Villager said...

Aaron - Your criticism of the CBC is valid. I think that I'm going to spend some time doing research on the CBC in the coming days...

Monica Roberts said...

The CBC isn't relevant? You're kidding, right?

The House majority whip, Rep James Clyburn is a member, along with the current chairs of the Judiciary and House Ways and Means committees and various subcommittees.

So is the incoming President of the United States.

Monica Roberts said...

Aaron,
I have to also ask the question if the CBC is irrelevant, why did white transgender people in 2003 work to sabotage a meeting that myself and another Black transgender person had set up to talk to them about civil rights issues?

Aaron + Alaine said...

Monica,

Can you name a major policy initiative emanating from the CBC? Can you point to leadership by the CBC on anything in the past 5 years that really matters outside the beltway AND which isn't just more of the same old same old?

I think the CBC is mostly populated by old guard democrat politicians doing the same thing they have always done.

Monica Roberts said...

Aaron,
Conversely, what is your definition of irrelevant?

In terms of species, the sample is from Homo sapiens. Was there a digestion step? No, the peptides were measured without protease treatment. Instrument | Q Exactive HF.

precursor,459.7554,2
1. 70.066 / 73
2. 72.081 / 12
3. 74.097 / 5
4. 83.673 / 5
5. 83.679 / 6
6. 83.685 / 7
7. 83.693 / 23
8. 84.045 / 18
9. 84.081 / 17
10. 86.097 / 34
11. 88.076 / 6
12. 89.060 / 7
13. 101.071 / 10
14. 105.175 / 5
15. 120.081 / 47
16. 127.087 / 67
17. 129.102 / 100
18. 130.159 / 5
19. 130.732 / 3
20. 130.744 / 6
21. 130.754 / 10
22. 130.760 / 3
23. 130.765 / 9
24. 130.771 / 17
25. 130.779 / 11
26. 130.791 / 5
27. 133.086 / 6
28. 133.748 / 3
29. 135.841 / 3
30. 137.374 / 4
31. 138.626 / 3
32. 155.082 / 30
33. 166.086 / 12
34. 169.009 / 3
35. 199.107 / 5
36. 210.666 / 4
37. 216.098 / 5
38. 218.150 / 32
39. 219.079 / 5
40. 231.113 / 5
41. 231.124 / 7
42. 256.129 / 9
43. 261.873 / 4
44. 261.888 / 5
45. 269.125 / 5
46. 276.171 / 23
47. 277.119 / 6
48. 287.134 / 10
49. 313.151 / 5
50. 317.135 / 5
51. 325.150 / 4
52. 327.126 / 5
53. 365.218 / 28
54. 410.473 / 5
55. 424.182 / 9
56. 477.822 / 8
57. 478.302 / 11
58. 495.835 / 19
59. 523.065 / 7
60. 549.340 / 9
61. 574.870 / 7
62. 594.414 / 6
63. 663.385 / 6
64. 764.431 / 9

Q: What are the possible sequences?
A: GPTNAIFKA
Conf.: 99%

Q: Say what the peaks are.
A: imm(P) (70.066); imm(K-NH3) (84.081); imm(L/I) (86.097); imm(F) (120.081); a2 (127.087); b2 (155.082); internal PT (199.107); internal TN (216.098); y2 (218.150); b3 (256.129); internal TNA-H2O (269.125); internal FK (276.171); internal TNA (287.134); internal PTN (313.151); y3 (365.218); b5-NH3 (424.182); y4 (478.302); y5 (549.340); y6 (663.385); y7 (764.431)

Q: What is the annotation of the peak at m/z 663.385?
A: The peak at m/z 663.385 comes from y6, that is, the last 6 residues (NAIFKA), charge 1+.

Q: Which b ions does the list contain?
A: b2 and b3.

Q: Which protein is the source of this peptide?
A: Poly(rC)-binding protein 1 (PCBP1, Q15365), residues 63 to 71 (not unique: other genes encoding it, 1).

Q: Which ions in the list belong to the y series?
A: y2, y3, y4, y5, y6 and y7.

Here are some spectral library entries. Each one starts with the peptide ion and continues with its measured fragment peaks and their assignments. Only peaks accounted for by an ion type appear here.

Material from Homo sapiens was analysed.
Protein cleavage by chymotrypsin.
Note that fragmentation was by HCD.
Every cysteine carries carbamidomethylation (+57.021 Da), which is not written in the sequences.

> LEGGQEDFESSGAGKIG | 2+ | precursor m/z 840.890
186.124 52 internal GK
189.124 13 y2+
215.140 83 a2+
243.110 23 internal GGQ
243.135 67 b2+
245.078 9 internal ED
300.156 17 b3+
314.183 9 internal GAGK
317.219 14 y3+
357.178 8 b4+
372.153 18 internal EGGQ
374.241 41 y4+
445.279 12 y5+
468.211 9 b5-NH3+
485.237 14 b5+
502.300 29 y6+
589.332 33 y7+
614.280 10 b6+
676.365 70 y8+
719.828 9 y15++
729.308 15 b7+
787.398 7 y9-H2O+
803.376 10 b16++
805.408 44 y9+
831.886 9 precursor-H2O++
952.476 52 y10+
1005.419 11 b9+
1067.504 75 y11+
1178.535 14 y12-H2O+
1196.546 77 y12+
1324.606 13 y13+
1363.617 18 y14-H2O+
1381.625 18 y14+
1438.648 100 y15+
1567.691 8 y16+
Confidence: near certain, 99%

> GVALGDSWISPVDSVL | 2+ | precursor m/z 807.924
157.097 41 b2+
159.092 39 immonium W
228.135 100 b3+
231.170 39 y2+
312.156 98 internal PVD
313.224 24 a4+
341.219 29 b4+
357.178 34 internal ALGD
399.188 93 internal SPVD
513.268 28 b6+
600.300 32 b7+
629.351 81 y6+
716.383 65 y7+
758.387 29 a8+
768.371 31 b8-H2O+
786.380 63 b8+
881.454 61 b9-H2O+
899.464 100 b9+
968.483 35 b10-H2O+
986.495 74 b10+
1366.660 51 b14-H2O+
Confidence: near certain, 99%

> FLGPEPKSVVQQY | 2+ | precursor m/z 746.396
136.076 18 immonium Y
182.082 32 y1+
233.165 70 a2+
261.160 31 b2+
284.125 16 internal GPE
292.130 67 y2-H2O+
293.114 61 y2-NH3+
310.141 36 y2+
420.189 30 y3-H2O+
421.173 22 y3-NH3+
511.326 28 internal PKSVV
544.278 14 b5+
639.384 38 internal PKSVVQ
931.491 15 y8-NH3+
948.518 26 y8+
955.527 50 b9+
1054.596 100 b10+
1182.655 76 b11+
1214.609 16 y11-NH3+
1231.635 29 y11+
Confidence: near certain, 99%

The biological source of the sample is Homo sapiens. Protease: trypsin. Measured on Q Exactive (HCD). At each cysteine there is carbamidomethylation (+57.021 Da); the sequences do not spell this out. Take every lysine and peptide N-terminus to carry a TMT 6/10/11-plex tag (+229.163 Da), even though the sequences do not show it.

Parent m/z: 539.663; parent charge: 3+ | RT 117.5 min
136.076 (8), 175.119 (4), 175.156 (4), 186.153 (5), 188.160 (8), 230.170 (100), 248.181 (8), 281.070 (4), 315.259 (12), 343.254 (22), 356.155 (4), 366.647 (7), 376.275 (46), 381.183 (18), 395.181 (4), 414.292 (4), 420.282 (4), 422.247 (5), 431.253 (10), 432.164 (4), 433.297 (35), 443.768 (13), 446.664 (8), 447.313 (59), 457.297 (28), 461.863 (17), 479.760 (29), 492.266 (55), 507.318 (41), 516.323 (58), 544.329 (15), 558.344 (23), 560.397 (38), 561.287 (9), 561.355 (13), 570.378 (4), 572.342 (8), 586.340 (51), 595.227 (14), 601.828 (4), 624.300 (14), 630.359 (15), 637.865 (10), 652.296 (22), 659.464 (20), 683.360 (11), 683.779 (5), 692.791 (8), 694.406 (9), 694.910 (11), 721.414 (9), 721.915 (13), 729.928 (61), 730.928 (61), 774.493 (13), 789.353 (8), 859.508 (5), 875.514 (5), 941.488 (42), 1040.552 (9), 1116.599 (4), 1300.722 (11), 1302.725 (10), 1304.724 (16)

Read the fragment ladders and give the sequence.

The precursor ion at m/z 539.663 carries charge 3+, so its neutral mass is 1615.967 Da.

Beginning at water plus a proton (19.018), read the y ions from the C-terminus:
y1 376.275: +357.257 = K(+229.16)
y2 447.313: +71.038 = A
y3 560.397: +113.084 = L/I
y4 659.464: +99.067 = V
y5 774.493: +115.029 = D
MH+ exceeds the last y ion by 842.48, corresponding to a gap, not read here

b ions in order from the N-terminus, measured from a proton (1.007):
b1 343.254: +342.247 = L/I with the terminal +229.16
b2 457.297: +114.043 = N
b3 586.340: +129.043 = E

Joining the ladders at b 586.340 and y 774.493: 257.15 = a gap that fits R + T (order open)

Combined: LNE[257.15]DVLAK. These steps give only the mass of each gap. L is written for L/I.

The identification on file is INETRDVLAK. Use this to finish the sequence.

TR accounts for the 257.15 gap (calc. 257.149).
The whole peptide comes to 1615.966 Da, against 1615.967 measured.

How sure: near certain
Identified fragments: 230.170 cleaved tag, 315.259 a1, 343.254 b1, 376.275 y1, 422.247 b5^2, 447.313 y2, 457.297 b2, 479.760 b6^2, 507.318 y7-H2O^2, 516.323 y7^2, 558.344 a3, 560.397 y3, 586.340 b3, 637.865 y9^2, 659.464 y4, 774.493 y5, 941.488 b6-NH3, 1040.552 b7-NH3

If white peeps are clamoring to get into a so called 'irrelevant' in your view organization or trying to stop other African-American from even talking to them, I would think that undercuts your argument.

Monica Roberts said...

Aaron,
Who was in control of the Congress five years ago? In 1994? In 2000?

Dawned dure wasn't the Democrats

Kinda hard for the CBC to push major policy initiatives when you're part of the minority, and the preferred GOP method of lawmaking was 'cut the Dems out of the process'.

Monica Roberts said...

Congressional Black Caucus Foundation
http://www.cbcfinc.org/

Congressional Black Caucus
http://www.thecongressionalblackcaucus.com/

Aaron + Alaine said...

My definition of irrevelant is when there is nothing I can point to that would be substantively different if the CBC weren't around. Don't get me wrong, I don't claim that they are worthless, but I took the time to check out both of their sites, the CBC and the CBC foundation. A big fat lot of nothing substantive in both cases in my opinion. Mostly a lot of the same old same old.

Just because there are people out there who want to prevent somebody from talking to a bunch of gatekeepers doesn't make them relevant. It only means some people have an inflated sense of the CBC's importance. Anh Cao wants in because he thinks "hey, my district is black, I should hang with the black legislators", but really want he should be doing is examining what if any agenda they have. If you visit the CBC website, you get a little bit about what they support, but pretty much nothing in the way of policy or legislation they are putting forward. Most of them are probably old generation with thinking to match.

Villager said...

Aaron & Monica - I appreciate your comments on the CBC. You've inspired me to do some research of my own. I'm going to post on the CBC shortly...